Back to the book. The rest of it mostly follows Henry and Caitlyn’s unsuccessful attempts to divorce their respective partners while the two deal with ups and downs in their own illicit relationship. At one point, Caitlyn refuses to say “I love you” so Henry gets drunk and sleeps with a maid. Caitlyn forgives him basically immediately, but he does it again later. Henry gets Caitlyn pregnant and doesn’t exactly ask her permission to do so. All the while, he’s constantly pleading with her to “get over” the fresh trauma of what her husband did to her. At some points, I had to wonder. Did the author truly expect us to be rooting for the main couple?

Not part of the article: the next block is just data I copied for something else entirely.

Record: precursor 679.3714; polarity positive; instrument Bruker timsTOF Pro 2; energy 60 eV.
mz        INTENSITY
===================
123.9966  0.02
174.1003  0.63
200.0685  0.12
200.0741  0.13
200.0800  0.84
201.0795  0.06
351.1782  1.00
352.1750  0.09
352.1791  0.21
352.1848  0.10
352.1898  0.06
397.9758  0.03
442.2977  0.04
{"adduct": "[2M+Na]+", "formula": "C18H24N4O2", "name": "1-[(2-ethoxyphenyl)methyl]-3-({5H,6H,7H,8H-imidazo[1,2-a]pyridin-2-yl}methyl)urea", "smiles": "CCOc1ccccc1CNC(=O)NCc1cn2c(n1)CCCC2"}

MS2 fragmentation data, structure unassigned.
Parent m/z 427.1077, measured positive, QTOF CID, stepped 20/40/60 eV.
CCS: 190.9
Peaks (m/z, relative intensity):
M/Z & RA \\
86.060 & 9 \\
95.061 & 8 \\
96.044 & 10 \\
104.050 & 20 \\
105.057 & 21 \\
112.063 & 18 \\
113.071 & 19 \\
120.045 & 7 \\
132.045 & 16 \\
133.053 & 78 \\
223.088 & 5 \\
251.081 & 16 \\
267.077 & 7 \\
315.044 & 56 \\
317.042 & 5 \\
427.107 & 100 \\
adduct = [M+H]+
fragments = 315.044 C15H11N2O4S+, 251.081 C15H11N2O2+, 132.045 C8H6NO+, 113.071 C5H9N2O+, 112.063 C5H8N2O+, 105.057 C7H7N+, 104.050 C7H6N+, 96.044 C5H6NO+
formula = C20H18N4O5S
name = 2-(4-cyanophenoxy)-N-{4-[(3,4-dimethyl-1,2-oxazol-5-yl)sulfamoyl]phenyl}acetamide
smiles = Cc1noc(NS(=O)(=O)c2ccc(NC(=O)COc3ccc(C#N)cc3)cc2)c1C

At least one of the side characters seemed to be on my side: the villain. A high-up official in the Catholic Church, he is dead-set on using that power to cockblock our main couple, as their marriage would be powerful enough to rival the Church. Another fun fact about our pro-abstinence antagonist is that he’s secretly JEWISH!!! He and a small cabal of other Jews use their knowledge of Hebrew to read ancient prophecies and gain power for themselves within the Church hierarchy. Or at least … this is all heavily implied to be the case. It’s mentioned in passing within the book, but I was astonished. Obviously, this is extremely antisemitic, so I don’t entirely blame myself for what happened next: I skimmed the entire second half of the book, not taking the time to truly absorb its meaning. All I wanted to do was say that I finished it so that I could go on righteous rants about it and feel good about myself. And therein lies the problem.